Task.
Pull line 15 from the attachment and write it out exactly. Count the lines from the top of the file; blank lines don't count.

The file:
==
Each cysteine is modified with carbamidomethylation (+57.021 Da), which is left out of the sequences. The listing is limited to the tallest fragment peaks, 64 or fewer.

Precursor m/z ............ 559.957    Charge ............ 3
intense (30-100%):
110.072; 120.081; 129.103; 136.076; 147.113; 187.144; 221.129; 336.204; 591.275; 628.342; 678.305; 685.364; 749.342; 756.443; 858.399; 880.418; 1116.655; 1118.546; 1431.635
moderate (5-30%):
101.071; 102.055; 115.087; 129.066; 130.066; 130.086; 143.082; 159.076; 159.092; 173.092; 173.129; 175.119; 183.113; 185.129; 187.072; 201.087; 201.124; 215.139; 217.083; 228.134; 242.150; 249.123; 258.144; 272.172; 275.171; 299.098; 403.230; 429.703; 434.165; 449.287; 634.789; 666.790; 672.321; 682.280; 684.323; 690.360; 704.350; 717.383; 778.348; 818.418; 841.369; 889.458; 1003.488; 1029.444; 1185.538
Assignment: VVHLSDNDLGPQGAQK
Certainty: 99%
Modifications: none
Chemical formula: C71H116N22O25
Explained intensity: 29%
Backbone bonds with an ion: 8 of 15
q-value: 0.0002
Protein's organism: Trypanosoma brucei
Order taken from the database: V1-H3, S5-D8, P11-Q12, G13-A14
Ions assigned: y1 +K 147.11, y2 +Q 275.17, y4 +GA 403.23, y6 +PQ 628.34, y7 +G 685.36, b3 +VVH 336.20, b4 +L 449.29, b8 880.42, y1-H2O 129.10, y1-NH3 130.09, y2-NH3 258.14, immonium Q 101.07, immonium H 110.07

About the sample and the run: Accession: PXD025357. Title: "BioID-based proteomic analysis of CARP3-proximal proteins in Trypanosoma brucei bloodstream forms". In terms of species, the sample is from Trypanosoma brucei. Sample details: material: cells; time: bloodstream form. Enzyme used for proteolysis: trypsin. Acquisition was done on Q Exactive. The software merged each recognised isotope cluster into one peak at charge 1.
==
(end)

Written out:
Order taken from the database: V1-H3, S5-D8, P11-Q12, G13-A14